I think rjs5 already profiled the binary to look for those occurrences.

I do understand that there is not much space for compiler optimization otherwise.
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rjs5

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Message 5950 - Posted: 29 Dec 2015, 14:07:45 UTC - in response to Message 5948.  

The 64-bit Rosetta binary has a couple functions that use the old MMX instructions to do 64-bit operations. The MMX instructions are "aliased" to the FP registers and if you use them, then you have to reset the FP registers. The program will stall 30 to 50 cycles on the next FP operation.

This is a Rosetta error where the source code references the "__m64" datatype and forces the compiler to use the MMX registers instead of the XMM registers. There is really no reason this 64-bit code even needs to use MMX or XMM. Just use its 64-bit registers.


MMX?? :-O
If i'm not wrong, i should have a Pentium II MMX in the basement....
Seriously, they should fork the code and rewrite it from raw.

P.S. Rsj5, have you tried Doxygen? This could help you with code documentation (and not only).


A rewrite is not necessary.

The MMX code is ugly but may not even be used during a Rosetta execution. It is just an example of the type of problems that accumulate in large mature code over time. A developer will not fully understand the program but will find a "choke" point in the program. He will then insert his changes. He will save all the variables (or create new a new scope "{ }" and local variables), perform his fixes, and then restore program variables and continue execution. These changes typically interfere with compiler optimizations. This stuff is also pretty easy to comb out and put in a more natural program structure.

Rosetta 64-bit Linux code can be thought of as a "space station" type program with limited system needs. They have statically linked everything needed to run Rosetta as part of the binary. Rosetta makes limited calls to your computer to open, read and write files. Rosetta makes calls to your computer to allocate and free memory.


David E. K's volunteer can toggle optimization switches, recompile, test/measure ... and will have 10% to 20% head room, if he does it right. Profiling the code (grouping the frequently executed code together and reducing branch miss prediction) typically yields 20% to 30%. Sometimes much higher for looping code (which Rosetta does not appear to be).

The 2x and 3x performance increases will be seen when Rosetta uses vector operations.
Scalar SSE execution is not "SSE". PACKED SSE execution is "SSE".
Scalar AVX execution is not "AVX". PACKED AVX execution is "AVX".

Rosetta is structured and compiled as a scalar program.

The true value of the SSE -> AVX -> AVX2 -> AVX512 ...
is being able to use the width of the machine to perform multiple operations in parallel. The newer instructions are not that much faster. A 1-cycle FP add takes the same amount of nanoseconds on a 4.0GHz SandyBridge CPU as it does on a 4.0GHz SkyLake CPU.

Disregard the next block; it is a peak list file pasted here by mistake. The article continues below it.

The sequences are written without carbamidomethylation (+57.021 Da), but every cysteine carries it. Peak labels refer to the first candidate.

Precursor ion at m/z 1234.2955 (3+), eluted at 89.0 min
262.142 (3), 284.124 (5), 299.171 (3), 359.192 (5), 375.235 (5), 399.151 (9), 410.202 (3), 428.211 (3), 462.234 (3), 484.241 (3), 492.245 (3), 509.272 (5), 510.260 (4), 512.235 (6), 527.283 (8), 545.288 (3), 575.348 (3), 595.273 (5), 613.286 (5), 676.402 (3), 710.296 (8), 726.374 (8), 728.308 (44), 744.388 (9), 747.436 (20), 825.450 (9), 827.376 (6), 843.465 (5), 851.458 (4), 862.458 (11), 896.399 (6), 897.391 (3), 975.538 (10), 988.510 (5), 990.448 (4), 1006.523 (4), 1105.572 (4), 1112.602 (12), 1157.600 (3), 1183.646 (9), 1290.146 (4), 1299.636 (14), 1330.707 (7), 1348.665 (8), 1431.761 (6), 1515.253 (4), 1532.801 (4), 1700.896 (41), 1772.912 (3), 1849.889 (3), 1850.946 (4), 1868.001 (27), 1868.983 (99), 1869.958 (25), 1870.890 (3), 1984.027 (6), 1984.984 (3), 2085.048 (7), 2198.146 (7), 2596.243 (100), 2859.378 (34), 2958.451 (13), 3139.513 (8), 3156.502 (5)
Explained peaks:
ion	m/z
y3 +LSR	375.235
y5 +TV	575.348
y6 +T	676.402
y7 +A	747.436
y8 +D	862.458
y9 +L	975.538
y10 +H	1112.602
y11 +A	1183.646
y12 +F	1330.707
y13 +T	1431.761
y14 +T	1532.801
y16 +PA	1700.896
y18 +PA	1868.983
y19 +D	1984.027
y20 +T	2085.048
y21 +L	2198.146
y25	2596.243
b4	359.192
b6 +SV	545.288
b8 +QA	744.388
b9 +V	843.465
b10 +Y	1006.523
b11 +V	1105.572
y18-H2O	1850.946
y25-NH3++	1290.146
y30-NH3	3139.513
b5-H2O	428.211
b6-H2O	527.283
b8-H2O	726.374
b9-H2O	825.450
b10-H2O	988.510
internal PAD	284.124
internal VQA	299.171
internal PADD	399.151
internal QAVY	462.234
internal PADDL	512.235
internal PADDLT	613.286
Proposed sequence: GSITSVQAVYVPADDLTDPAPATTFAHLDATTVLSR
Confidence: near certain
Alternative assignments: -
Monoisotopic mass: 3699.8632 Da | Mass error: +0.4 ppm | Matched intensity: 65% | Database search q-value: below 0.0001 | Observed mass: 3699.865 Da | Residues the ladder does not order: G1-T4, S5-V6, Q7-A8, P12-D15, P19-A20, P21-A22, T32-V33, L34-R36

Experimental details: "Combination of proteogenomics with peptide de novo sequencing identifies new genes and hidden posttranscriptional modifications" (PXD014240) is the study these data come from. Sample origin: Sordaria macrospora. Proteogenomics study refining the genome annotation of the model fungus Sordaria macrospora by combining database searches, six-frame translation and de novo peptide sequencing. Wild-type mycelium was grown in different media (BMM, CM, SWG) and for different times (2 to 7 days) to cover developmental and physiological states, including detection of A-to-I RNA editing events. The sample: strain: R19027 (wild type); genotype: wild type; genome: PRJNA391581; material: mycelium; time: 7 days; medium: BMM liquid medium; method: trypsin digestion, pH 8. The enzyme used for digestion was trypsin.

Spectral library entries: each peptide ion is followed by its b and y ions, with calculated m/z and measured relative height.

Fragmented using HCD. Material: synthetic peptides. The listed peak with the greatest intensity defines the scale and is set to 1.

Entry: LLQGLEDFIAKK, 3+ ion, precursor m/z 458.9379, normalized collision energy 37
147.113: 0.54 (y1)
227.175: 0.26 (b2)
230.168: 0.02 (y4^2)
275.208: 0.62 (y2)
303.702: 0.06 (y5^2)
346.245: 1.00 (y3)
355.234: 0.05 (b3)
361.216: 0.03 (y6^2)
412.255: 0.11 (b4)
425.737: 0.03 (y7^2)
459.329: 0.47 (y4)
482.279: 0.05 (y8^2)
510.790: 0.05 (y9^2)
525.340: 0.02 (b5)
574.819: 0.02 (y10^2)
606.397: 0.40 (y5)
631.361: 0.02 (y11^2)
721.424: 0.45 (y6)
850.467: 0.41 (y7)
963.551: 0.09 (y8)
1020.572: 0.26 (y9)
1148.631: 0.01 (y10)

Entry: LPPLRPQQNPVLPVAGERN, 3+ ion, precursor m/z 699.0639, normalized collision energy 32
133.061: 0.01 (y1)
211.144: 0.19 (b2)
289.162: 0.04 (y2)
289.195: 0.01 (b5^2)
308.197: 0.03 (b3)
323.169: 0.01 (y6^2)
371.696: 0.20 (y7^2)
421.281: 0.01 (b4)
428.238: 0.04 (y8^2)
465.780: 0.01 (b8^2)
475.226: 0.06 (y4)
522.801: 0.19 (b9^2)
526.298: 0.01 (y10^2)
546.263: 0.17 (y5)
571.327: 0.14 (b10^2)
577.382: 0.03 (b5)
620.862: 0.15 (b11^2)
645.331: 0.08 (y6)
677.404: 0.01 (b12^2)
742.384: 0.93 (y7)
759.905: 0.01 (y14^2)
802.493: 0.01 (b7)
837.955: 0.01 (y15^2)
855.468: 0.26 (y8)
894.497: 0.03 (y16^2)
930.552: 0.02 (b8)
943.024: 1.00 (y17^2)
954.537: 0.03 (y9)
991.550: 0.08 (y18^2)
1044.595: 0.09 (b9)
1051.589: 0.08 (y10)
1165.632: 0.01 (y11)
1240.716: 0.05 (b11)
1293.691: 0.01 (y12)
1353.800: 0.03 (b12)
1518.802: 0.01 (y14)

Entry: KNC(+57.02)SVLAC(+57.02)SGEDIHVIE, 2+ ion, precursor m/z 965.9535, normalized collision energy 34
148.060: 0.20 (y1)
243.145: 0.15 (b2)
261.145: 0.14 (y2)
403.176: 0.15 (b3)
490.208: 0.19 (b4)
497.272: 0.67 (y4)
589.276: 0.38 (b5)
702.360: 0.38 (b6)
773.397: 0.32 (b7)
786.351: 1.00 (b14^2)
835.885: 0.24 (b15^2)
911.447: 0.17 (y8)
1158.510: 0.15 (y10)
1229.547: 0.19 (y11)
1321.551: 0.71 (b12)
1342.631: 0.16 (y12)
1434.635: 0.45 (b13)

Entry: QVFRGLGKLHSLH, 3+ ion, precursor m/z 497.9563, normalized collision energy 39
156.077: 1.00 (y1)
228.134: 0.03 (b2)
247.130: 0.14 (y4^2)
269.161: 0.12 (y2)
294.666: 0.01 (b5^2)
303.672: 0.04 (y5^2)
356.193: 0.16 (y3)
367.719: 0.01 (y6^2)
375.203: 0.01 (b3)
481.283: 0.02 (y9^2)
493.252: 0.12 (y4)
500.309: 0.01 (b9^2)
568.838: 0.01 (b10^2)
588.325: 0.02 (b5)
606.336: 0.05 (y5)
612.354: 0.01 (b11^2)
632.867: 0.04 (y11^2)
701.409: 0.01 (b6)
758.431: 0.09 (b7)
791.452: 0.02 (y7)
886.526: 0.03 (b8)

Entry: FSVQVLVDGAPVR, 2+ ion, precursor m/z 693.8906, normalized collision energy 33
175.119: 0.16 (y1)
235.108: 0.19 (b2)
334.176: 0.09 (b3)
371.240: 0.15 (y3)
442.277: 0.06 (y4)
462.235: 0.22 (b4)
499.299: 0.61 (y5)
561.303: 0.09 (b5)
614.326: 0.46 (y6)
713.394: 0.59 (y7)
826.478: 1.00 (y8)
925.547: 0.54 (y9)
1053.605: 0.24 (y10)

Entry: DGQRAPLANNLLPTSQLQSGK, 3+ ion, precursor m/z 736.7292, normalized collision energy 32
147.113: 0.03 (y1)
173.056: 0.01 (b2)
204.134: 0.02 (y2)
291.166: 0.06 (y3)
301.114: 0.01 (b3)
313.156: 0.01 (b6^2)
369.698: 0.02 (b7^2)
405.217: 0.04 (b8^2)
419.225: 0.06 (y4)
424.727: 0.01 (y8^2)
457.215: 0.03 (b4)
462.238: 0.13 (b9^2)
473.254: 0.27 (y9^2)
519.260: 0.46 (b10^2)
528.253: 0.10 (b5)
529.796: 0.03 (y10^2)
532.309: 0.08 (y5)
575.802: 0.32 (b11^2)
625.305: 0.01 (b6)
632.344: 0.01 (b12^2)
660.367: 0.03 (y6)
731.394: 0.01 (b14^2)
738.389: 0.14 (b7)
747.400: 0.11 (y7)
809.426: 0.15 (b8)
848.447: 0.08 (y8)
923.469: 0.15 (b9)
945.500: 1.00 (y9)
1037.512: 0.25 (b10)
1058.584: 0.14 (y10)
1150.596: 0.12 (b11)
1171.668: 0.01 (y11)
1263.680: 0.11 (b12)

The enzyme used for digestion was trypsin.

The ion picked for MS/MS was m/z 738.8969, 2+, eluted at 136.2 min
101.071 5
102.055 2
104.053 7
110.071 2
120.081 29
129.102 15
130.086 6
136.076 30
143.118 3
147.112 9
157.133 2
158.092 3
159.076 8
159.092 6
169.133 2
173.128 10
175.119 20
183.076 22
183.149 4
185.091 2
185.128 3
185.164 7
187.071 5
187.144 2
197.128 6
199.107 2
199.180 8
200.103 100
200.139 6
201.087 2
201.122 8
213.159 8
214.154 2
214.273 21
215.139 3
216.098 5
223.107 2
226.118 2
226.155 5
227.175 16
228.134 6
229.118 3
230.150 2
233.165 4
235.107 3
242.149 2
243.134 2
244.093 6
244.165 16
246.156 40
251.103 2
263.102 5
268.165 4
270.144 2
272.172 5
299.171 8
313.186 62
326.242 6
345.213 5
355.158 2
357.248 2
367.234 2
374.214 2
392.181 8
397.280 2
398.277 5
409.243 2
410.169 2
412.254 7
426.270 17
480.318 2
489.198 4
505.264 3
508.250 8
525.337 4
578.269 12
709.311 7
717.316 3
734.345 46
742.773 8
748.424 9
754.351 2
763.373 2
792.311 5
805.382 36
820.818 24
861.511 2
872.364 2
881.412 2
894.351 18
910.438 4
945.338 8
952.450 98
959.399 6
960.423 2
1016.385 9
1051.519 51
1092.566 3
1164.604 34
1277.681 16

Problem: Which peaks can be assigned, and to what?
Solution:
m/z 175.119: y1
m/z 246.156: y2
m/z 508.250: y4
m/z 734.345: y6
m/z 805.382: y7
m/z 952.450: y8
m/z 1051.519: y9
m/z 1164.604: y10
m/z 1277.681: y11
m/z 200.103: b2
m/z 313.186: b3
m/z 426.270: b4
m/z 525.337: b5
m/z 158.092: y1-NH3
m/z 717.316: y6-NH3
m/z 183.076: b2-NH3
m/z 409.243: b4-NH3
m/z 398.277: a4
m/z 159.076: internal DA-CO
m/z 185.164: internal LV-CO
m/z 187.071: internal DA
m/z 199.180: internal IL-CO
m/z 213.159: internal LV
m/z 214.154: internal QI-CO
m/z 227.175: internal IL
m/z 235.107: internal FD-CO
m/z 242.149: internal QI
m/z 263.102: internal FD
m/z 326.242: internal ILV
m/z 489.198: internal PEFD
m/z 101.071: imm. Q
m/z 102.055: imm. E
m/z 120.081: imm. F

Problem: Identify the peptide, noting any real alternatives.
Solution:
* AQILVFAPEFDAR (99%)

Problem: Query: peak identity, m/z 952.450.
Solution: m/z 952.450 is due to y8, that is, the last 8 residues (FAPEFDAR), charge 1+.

The newer instructions add more flexible operations on the packed vector calculations.



My current plan is to work down the list below (until it becomes clear that developers really have no interest):

1. capture an executing Rosetta BOINC "slot" directory and verify that I can execute the Rosetta work unit stand alone and get the Rosetta answer repeatedly.
2. figure out how to build a standard Rosetta binary that I can substitute into that slot directory and get the same answer.
3. determine if Rosetta or the build process can be changed to make a substantial difference in performance.


I am not optimistic about making any difference. I fully expect that there is no real need nor incentive for Rosetta to mess with the code to improve performance.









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Dr. Merkwürdigliebe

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Message 5951 - Posted: 29 Dec 2015, 18:48:03 UTC - in response to Message 5950.  

Gloomy outlook but thanks for your efforts!

A little comparison Rosetta / folding@home:

Rosetta: situation described as above

folding@home: excerpt from their blog


New Gromacs core. The Gromacs core continues to be a workhorse core for CPU clients and we are working on releasing an updated core with more broad hardware support, including support for AVX, which will give some donors an automatic performance boost.


Source: Blog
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Message 5952 - Posted: 30 Dec 2015, 8:00:15 UTC - in response to Message 5950.  
Last modified: 30 Dec 2015, 8:01:36 UTC

It is just an example of the type of problems that accumulate in large mature code over time.


First all. Thanks Rjs5 for your posts: are VERY interesting and accurate.
Second. You have to consider that Rosetta@home's admins are bio-informatics guys, not "pure coder" (as you), so they think -my code have to produce results-, not -my code have to be "beauty", "optimized", "whatsoever"-.


will have 10% to 20% head room, if he does it right. Profiling the code (grouping the frequently executed code together and reducing branch miss prediction) typically yields 20% to 30%. Sometimes much higher for looping code (which Rosetta does not appear to be).